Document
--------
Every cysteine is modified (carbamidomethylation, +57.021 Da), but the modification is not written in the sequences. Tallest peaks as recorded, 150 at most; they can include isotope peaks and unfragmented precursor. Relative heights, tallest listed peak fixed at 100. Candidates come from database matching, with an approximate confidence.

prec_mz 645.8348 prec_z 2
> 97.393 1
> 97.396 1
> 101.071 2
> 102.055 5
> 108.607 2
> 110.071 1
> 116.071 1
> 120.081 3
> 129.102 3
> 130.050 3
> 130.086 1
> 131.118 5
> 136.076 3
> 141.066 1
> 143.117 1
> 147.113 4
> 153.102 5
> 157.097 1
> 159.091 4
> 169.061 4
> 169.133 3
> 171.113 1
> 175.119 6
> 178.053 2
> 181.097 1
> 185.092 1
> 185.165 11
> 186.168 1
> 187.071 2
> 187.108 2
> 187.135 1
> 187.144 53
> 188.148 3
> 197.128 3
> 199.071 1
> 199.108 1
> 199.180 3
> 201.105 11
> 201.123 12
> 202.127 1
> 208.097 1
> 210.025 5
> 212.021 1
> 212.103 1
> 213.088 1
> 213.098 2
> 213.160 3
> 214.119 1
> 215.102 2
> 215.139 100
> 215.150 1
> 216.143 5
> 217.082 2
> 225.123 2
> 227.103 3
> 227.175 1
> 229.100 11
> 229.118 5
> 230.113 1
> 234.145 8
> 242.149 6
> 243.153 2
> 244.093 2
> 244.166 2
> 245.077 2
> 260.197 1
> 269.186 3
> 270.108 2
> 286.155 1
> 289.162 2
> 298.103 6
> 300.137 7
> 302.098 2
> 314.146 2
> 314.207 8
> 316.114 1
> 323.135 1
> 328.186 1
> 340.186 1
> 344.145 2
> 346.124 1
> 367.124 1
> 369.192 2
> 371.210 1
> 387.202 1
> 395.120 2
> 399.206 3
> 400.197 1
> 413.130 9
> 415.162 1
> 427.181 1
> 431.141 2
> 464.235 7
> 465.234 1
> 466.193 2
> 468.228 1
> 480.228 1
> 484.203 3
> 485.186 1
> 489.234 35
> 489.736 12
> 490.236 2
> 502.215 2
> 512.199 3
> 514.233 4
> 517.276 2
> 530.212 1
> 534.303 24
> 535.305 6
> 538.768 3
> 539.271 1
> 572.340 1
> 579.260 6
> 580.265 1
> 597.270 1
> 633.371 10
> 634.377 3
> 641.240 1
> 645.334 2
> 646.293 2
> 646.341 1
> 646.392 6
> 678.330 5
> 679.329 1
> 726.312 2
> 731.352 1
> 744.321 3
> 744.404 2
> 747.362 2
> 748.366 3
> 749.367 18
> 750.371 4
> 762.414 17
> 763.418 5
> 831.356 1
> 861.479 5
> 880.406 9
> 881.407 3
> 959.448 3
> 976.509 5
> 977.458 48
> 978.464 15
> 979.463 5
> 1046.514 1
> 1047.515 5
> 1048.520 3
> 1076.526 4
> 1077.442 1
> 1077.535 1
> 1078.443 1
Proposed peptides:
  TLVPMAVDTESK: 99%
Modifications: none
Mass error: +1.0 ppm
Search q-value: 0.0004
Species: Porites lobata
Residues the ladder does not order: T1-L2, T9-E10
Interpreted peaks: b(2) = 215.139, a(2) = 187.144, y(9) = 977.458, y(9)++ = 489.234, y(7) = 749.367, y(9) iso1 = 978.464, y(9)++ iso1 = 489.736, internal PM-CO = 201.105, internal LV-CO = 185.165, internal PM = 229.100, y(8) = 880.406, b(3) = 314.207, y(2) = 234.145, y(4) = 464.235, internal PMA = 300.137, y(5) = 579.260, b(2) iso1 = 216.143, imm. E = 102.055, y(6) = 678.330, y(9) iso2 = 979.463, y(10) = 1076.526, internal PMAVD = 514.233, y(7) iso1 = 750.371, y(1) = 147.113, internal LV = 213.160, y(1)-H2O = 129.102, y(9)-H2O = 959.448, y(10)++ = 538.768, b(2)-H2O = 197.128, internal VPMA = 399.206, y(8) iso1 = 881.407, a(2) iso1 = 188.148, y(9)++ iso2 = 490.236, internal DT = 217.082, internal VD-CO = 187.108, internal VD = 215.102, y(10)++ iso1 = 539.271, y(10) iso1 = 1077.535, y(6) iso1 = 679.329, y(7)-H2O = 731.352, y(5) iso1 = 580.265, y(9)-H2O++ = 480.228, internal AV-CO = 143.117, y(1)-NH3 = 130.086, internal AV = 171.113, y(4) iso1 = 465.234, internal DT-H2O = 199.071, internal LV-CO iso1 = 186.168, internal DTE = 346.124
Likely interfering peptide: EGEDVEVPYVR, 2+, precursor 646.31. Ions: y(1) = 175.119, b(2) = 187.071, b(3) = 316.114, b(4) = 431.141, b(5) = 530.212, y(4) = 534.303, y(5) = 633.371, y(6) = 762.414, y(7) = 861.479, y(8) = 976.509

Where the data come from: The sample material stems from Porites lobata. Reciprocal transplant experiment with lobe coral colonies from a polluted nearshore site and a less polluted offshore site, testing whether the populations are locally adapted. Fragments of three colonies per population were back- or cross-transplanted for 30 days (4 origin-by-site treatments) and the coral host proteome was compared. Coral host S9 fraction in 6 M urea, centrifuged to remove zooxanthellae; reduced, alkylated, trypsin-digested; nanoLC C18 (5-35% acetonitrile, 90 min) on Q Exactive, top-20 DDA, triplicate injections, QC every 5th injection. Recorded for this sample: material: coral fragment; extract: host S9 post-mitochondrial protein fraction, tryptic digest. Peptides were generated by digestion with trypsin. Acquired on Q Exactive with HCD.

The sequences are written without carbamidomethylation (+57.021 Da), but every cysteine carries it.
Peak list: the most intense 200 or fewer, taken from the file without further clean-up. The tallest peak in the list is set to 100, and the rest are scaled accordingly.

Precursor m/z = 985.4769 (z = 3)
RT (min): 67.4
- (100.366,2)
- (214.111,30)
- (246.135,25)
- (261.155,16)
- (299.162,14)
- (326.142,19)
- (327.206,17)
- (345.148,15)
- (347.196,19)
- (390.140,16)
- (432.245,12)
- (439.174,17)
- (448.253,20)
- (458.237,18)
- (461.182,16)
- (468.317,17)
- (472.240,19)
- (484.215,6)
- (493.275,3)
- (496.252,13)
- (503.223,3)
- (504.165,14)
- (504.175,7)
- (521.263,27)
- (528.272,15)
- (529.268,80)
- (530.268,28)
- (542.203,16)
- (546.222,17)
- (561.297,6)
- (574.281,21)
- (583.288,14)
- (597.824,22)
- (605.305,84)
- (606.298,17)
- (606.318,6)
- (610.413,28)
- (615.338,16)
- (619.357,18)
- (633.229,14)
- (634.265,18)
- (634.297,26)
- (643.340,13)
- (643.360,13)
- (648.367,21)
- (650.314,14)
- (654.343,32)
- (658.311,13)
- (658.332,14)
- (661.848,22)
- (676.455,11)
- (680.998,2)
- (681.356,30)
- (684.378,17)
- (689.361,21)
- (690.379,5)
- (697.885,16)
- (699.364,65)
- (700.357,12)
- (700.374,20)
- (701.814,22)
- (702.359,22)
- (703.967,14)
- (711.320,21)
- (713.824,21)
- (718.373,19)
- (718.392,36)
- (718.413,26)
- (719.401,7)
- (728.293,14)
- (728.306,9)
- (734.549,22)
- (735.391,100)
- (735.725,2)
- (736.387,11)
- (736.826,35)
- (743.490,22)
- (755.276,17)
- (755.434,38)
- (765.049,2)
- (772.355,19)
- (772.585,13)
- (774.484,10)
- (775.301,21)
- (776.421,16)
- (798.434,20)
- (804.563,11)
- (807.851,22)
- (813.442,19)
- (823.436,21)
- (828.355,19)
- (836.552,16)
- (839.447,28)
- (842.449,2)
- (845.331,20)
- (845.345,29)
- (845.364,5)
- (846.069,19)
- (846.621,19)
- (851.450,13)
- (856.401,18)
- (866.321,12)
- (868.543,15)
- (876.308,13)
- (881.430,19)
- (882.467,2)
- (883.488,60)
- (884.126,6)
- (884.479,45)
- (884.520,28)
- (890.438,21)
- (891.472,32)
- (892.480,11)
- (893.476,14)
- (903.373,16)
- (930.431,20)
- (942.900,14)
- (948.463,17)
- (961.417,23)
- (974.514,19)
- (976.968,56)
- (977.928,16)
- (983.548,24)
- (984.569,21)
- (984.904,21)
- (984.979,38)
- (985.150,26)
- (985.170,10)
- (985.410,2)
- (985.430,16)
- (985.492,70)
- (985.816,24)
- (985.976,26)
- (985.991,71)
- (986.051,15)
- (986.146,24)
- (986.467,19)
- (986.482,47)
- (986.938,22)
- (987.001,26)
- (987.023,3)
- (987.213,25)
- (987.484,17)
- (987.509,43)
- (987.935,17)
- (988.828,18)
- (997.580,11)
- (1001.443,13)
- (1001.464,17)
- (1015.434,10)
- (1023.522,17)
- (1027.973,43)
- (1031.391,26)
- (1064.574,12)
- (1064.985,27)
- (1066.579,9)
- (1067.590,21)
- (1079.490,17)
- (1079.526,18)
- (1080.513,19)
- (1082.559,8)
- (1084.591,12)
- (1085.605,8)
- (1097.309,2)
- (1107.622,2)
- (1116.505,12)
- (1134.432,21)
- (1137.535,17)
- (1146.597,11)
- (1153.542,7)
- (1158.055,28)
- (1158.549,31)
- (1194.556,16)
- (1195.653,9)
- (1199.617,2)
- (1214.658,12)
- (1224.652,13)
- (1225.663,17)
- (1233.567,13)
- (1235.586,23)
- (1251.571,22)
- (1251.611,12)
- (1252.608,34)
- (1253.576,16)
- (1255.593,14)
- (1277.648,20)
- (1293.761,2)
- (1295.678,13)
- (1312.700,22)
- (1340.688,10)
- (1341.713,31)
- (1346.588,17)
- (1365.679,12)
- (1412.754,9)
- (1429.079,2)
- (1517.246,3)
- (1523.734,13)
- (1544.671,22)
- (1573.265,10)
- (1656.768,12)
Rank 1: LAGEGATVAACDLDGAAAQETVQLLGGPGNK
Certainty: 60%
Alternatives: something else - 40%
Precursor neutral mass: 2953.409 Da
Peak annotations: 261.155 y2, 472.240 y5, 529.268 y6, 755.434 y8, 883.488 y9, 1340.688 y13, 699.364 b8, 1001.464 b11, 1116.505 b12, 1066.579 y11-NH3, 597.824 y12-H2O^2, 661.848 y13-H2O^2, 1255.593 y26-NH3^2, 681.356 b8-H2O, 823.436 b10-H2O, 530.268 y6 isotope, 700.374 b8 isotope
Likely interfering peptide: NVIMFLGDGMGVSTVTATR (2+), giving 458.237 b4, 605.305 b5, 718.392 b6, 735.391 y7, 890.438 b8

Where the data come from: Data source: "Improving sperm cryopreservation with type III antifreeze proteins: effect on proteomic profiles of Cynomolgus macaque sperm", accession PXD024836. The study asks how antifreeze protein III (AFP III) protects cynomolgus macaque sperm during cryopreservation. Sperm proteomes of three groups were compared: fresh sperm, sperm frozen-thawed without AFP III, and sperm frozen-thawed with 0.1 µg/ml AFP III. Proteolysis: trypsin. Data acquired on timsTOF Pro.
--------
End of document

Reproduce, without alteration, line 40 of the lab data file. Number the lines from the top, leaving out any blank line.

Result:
> 201.105 11